The South Suburban Land Bank and Development Authority has been operational for just over a year now, and has made exciting progress.
The SSLBDA was formed as a regional economic development tool for municipalities with limited resources and limited staffing, to legally hold, manage and facilitate the redevelopment of targeted properties.
Since becoming operational in April 2013, the SSLBDA has secured more than $2 million in funding, including a $1.5 million award from the Illinois Attorney General’s National Foreclosure Settlement and $550,400 from the Illinois Housing Development Authority’s Abandoned Property Program. This funding will help Southland communities stabilize their neighborhoods, and will help provide much needed financial relief to municipalities still struggling with the burdens of vacant homes and shuttered businesses. These funds allow the South Suburban Land Bank to acquire, repair and even demolish blighted properties.
The communities and residents benefit by having newly renovated and occupied homes and commercial properties returned to the tax rolls, while providing quality local jobs in the process.
To help address the area’s blight and numerous abandoned and vacant homes and businesses, the SSLBDA has begun aggressively acquiring distressed properties throughout the Southland. The SSLBDA recently closed on its eighth property, and it owns several single family homes, condos, vacant lots and commercial properties.
The properties acquired by the Land Bank will generally be renovated and resold. The vacant lots will be cleaned and maintained while developers are identified. Some may even become gardens or offered to neighbors as a side lot. Future projects include both residential and commercial properties that are carefully coordinated with local plans.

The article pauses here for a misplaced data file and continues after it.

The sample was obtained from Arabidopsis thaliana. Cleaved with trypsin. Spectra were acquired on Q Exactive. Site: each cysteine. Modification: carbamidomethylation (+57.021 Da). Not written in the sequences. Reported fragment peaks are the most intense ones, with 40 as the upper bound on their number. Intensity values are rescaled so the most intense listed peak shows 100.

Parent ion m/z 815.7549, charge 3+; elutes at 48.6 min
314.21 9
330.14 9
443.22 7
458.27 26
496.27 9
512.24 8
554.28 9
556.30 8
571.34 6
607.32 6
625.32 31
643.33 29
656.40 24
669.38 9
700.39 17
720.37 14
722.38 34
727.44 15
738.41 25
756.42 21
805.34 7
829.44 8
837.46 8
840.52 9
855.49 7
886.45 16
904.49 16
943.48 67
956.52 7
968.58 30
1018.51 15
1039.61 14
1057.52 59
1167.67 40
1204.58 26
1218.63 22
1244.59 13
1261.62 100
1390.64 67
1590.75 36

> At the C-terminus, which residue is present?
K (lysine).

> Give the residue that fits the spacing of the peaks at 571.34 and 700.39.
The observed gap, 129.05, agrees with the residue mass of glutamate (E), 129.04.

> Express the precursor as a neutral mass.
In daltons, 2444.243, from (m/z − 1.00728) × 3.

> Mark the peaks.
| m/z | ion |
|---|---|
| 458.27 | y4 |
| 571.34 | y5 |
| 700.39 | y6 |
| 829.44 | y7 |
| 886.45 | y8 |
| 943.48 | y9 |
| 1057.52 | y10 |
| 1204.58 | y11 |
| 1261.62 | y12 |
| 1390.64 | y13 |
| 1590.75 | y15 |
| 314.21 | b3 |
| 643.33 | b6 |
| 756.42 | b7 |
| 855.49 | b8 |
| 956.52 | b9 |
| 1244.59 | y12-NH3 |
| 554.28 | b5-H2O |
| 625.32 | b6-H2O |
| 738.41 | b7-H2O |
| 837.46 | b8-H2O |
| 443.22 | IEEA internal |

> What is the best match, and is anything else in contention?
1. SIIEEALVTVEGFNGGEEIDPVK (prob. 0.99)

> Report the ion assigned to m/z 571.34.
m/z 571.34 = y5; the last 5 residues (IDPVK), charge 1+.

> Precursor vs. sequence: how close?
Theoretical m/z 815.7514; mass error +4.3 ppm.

The Land Bank is working with each of its member communities to identify problem properties and opportunity areas on which to focus their resources and efforts. For example, in Oak Forest they are acquiring vacant and underutilized properties near the new Metra station in an effort to assemble parcels for a larger transit-oriented development or redevelopment project.
Originally formed through an intergovernmental agreement between Blue Island, Oak Forest and Park Forest, the SSLBDA has recently added new members including Richton Park, Sauk Village, Midlothian, Hazel Crest, Phoenix, Summit and will soon include Dolton. The Land Bank is in discussions with several other potential member communities in both Cook and Will counties.
The South Suburban Land Bank works collaboratively with the South Suburban Mayors and Managers Association, the Chicago Southland Housing and Community Development Collaborative and the Chicago Southland Economic Development Corporation, along with local housing counselors, Realtors, developers, banks, contractors, nonprofits and others in an effort to promote community and economic development in its member communities.
If you are interested in learning more about the South Suburban Land Bank, please visit its website at www.SSLBDA.org or contact Executive Director Russell Rydin at (708) 381-0871.